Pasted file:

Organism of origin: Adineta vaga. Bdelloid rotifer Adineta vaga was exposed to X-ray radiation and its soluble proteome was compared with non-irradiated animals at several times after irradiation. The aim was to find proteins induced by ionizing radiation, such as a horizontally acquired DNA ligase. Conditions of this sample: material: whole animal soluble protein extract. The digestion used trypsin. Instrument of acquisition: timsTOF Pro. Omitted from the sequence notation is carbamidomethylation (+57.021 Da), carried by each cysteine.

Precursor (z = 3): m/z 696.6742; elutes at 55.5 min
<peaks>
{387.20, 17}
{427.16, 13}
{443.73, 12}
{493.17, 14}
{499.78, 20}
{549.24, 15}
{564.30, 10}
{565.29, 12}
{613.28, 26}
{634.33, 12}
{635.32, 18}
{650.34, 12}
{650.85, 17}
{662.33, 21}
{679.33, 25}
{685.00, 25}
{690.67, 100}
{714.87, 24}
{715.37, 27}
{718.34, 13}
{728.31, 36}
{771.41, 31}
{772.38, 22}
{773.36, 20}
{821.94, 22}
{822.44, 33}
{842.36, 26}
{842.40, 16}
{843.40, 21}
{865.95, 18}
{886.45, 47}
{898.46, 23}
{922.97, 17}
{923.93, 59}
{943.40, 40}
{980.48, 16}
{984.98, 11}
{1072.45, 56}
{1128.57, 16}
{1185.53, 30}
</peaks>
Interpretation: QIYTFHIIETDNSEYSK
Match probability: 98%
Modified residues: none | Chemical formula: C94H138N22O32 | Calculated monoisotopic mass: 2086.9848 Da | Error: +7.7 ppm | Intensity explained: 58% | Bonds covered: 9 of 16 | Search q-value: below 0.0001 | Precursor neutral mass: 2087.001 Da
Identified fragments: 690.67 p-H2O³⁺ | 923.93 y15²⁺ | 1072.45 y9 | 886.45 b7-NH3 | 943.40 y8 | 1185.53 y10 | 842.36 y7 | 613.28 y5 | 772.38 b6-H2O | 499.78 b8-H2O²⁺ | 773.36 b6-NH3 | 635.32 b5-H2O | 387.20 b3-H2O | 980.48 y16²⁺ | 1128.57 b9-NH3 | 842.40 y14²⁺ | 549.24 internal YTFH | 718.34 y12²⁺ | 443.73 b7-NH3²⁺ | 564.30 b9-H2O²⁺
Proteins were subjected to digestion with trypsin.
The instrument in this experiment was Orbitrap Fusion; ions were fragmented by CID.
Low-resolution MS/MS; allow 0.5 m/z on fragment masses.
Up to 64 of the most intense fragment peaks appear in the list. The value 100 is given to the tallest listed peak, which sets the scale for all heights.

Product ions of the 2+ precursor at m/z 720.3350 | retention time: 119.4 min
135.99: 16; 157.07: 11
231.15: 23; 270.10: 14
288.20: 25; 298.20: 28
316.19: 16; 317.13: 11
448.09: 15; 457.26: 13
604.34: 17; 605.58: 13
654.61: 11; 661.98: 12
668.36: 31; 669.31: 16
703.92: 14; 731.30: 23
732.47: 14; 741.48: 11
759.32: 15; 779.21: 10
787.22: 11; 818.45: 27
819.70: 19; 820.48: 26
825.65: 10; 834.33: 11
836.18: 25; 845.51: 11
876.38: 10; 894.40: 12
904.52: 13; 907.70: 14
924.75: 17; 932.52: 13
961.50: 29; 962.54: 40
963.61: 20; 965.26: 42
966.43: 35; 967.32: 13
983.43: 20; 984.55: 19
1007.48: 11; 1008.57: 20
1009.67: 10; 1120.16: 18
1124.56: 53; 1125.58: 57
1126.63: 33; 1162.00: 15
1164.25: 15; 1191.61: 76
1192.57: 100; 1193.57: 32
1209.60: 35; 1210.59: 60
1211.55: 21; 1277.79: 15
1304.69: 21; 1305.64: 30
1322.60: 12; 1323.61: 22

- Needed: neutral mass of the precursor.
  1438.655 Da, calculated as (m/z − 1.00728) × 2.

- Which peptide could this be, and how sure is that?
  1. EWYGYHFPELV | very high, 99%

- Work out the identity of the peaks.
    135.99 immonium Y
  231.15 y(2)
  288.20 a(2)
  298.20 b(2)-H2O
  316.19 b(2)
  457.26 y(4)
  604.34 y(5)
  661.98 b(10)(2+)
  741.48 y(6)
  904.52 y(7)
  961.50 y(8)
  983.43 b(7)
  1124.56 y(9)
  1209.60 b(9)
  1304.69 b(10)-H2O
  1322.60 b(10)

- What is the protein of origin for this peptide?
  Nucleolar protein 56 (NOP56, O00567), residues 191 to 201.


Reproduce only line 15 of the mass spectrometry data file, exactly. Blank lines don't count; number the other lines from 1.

{650.34, 12}